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Gear Prudence: Sometimes I’ll find myself first in line at a red light. If there’s not a bike lane, I usually take the lane so drivers don’t try to pass me unsafely when the light changes. Often (at least a couple of times a week), a driver behind me will honk because they want me to get out of their way so they can turn right on red. I just ignore it. But I’ve also encountered people who are not rude about it—they’ll lean out the window and say, “Hey could you scoot over a bit so I can turn?” Sometimes they even say please! I don’t want to be rude, [but] I also don’t want to have a long conversation about safe bicycling practice, and I really don’t want to put myself in a position where I’m in danger of being right hooked or passed unsafely. What should I do? —Should Cyclists Oblige Overt Turners?
Dear SCOOT: You’re in a tricky spot. On one hand, scooting seems like a reasonable ask, and you would seem like a rude jerk if you ignored it. On the other hand, it would be remarkably difficult to explain in a succinct way why you’re declining the request and furthermore why you shouldn’t be obliged to sublimate your safe travel to their desires for a quicker turn. On the third hand (this question has nearly as much complexity as Goro from Mortal Kombat), grabbing your leg, yelling “ah, my trick knee!”, and falling to the ground in fake agony would preclude any further expectation of action on your part. But writhing until the light changes and then suddenly hopping back up requires a level of gall and chicanery not even present in Serie A.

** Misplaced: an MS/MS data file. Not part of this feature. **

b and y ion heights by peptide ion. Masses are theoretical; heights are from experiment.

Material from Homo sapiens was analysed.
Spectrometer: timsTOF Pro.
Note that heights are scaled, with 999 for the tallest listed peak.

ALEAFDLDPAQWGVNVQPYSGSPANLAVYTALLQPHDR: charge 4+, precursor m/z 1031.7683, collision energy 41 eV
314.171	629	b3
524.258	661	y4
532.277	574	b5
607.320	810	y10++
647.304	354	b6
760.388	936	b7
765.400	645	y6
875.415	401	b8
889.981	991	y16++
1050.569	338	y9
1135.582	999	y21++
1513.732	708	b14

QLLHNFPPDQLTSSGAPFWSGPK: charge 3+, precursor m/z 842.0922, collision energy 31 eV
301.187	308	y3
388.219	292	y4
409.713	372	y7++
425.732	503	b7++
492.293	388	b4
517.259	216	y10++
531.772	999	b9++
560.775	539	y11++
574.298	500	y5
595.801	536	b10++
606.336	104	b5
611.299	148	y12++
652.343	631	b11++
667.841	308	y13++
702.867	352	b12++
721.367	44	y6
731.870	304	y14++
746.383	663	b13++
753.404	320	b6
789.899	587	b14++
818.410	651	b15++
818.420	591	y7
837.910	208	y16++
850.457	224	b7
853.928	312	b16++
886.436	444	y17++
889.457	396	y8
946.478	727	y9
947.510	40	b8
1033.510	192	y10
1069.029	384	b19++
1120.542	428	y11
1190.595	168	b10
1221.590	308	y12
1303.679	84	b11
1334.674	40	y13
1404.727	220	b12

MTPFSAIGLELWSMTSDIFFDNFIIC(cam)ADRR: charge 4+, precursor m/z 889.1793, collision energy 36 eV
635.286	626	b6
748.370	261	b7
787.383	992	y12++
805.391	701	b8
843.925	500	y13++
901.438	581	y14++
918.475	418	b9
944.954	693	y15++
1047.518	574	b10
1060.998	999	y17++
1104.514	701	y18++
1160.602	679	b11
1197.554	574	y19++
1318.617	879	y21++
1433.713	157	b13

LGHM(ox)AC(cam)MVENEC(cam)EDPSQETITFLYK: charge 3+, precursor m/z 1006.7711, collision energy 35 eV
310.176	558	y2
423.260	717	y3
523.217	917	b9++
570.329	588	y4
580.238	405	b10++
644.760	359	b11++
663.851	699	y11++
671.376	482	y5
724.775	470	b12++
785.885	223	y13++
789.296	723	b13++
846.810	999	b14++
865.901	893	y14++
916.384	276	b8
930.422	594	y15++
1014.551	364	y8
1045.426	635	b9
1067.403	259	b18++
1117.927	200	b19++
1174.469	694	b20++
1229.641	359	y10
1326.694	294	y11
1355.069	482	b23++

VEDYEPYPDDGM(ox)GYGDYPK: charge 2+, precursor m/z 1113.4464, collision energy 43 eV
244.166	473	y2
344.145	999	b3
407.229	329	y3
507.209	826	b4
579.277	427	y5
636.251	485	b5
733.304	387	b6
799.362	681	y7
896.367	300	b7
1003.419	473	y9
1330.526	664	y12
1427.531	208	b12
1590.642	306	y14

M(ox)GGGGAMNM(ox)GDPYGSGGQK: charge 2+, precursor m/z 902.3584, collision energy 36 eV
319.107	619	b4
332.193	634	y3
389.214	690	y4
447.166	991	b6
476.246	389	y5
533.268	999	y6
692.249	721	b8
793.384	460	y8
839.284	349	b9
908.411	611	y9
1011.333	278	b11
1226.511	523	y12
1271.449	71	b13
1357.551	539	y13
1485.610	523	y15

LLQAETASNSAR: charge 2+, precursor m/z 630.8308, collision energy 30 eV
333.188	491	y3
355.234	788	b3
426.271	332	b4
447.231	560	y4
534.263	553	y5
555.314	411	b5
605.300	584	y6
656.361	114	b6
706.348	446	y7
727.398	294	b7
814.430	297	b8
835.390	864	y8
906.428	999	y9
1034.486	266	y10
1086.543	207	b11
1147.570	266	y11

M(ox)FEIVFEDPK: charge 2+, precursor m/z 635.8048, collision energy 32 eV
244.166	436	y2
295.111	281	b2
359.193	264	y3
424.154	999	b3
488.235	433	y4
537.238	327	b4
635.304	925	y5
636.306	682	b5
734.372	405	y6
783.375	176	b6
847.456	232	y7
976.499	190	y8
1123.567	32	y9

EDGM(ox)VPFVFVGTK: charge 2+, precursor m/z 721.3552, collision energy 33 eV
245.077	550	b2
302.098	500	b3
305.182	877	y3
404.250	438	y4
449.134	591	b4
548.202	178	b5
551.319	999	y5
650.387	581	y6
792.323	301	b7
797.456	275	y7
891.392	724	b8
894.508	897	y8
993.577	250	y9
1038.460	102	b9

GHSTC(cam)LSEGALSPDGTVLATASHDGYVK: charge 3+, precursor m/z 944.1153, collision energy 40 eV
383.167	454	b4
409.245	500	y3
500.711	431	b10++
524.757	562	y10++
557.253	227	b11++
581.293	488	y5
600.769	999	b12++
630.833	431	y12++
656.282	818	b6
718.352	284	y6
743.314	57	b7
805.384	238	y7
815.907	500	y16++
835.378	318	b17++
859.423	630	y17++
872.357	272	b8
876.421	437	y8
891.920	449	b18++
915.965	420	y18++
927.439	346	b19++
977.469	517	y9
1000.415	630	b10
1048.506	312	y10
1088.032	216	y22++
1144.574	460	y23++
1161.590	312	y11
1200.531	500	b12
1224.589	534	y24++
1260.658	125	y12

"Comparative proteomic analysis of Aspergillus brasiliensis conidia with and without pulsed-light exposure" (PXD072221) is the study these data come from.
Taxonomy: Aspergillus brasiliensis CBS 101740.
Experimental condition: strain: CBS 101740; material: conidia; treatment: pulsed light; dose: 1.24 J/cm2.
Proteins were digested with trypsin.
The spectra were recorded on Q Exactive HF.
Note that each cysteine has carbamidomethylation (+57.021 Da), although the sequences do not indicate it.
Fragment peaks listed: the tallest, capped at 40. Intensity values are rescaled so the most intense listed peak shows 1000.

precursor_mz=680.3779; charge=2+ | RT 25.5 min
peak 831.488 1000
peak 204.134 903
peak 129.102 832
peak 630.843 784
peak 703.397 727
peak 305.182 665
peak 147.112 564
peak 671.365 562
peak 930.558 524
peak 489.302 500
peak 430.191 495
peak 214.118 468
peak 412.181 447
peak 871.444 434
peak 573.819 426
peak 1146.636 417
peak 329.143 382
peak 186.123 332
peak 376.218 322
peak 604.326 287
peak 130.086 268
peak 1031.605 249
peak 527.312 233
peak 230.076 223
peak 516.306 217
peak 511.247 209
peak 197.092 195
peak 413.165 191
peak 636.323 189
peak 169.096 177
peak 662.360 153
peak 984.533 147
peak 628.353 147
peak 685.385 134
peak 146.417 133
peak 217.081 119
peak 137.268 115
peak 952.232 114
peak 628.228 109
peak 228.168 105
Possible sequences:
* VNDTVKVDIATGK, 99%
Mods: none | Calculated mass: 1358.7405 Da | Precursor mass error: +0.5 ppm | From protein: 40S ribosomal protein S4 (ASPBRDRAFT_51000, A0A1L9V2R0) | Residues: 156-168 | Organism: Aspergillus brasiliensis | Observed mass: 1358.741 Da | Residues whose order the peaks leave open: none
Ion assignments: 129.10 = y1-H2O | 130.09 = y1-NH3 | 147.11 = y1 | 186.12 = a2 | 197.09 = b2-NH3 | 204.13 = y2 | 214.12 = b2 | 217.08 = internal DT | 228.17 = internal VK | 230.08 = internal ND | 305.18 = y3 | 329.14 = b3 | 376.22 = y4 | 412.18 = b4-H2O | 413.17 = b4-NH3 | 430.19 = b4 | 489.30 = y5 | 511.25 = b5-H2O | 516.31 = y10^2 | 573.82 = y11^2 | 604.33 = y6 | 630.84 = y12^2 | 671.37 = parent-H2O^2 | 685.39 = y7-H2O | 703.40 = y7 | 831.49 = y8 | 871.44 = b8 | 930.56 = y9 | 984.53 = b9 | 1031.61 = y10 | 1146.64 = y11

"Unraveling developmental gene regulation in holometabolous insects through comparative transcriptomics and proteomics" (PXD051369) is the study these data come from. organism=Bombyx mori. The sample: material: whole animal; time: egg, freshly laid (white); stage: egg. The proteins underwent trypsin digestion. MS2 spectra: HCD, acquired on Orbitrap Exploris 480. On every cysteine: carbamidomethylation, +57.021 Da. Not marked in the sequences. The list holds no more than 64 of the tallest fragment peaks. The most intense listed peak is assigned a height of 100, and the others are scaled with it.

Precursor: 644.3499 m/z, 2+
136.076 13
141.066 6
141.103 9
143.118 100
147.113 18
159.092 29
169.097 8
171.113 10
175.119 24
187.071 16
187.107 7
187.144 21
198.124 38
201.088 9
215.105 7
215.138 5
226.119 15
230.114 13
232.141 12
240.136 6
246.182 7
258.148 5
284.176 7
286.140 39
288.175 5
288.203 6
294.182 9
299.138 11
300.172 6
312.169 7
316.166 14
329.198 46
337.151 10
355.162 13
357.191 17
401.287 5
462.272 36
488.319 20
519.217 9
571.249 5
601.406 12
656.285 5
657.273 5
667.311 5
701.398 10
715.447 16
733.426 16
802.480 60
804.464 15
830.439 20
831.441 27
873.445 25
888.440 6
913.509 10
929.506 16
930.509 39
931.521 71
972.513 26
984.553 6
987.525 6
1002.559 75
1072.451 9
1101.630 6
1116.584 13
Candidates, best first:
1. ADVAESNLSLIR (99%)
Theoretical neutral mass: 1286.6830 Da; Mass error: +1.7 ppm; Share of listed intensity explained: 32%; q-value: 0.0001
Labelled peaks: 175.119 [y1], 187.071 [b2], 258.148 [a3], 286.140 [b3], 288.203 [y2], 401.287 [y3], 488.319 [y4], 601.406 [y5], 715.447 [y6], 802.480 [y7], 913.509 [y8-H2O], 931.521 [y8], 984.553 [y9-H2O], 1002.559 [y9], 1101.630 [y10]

If you feel obligated to respond to a direct question (and politesse suggests that you should) and you really don’t feel like trying to move out of the way, buy yourself some time by asking them to repeat the question. Nod along, and then say, “Oh yes, definitely. But I’m going straight, so I can’t. Sorry.” Don’t be overly dramatic. The vast majority of drivers will understand, and if your demeanor is sufficiently pleasant, the chances of them escalating the situation are small. And then hope that the light changes soon thereafter. After all, right-on-red isn’t a constitutional right. It’s a thing that happens when the circumstances allow, and when they don’t, oh well.
If you do feel the desire to move out of the way, never put yourself between the car and the curb. If you scoot, scoot forward, but don’t block the crosswalk. Then again, you could save yourself this trouble if you never stop at red lights. GP wouldn’t recommend that though. —GP
Gear Prudence is Brian McEntee, who tweets @sharrowsDC. Got a question about bicycling? Email firstname.lastname@example.org.